Cuba Agriculture and Fishing Overview

Cuba Facts

Cuba is an island nation in the Caribbean Sea, consisting of the main island of Cuba, Isla de la Juventud, and several other smaller islands.
Official language: Spanish
Currency: Cuban peso, Cuban exchangeable peso
Passport and visa: Finnish citizens are required to have a tourist card and a passport, which must be valid for at least 6 months upon arrival. The tourist card must be obtained in advance and is not valid for flights coming through the United States. The tourist card and passport will be presented to the Cuban entry authorities. The Cuban authorities require all those entering the country to have travel insurance to cover the costs of medical visits and illness.
Time difference to Finland: -7 hours, summer time is not used
Climate: Cuba’s tropical climate is pleasant all year round, but the actual tourist season is during the dry season of December-April, when the daytime temperature is a few degrees below 30 ° C. The average temperature in the warmest months is 32 C °. There are an average of 330 sunny days a year. The southern part of Cuba is a warmer region than the north, and the western part of the country is rainier than the eastern part.

For an additional fee:
Cuban tourist card (ask our office for more information)
The passport must be valid for 6 months after the trip.
When leaving Cuba, an exit fee of about 25 USD / person will be charged.
When traveling to Cuba, travel insurance is mandatory, this is not included in the price of the trip.

Agriculture and fishing

The soil is fertile and the climate favorable to agriculture, but the industry is hampered by a lack of capital and difficulties in distributing the harvests. The reforms of recent years have not led to any significant improvement.

  • CountryAAH: Comprehensive import regulations of Cuba. Covers import prohibitions and special documentation requirements for a list of prohibited items.

Sugarcane was the most important crop for a long time and accounted for most of Cuban exports, but the sugar industry was hit hard by the economic crisis that followed the collapse of Eastern Communism around 1990. The Soviet market for Cuban sugar fell away while there was a shortage of fuel and spare parts. The situation was made worse by recurring droughts and devastating hurricanes. For Cuba defense and foreign policy, please check themotorcyclers.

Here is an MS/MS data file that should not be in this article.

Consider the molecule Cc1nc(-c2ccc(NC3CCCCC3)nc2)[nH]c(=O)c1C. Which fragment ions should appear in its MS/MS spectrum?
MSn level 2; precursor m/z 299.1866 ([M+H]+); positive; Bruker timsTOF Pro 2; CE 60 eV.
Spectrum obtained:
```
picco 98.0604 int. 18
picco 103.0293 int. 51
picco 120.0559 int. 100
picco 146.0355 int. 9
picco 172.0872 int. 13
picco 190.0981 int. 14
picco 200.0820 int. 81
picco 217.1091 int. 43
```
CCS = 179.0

In the late 1990s, a campaign was launched to try to revitalize the sugar industry. The least efficient sugar mills were closed, but despite the fact that production was concentrated to better soils, the yield did not increase. At the same time, the world market price of sugar was low, which led to a lack of capital and large areas were laid down. In 2011, sugar accounted for only 6.5 percent of exports of goods, compared with 70 per cent in 1990. In the same year, the sugar industry was reorganized. The ministry responsible for sugar production was abolished and the board transferred to semi-autonomous companies with the right to sign contracts with foreign investors. Since then, production has increased but not in line with producers’ hopes.

The better for the tobacco industry. Cuban tobacco is of high quality and constitutes raw material for the famous Havana cigars. With the help of capital from French and Spanish importers, production has been stimulated and demand in the world market has increased.

In addition to sugar and tobacco, citrus fruits have become important export products. In addition, coffee, cotton, corn, rice, potatoes, vegetables, peanuts and bananas are grown.

Nationalization and reforms

After Castro’s takeover of power in 1959, all major farms were nationalized, but a large part of them were later divided into smaller cooperatives. Family farming was allowed in some cases but only on small lots.

Large investments in irrigation and artificial fertilizers increased the return on state agriculture, but in the long run they became ineffective. During the crisis of the 1990s, several reforms were introduced to increase agricultural production. Some of the state farms were dissolved and the farmers instead formed smaller cooperatives where they gained greater influence over production. The farmers were also given the right to sell their products in markets.

The reforms led to an increase in agricultural production, but not enough to meet Cuban food needs.

When Raúl Castro took over as the country’s leader in 2008, new reforms were initiated. Private farmers were now given the right to use state land that was in decline (about half of all arable land was then estimated to be underutilized). For the first time, the farmers also had the opportunity to choose for themselves what they would grow. In return, some of the harvest would go back to the state.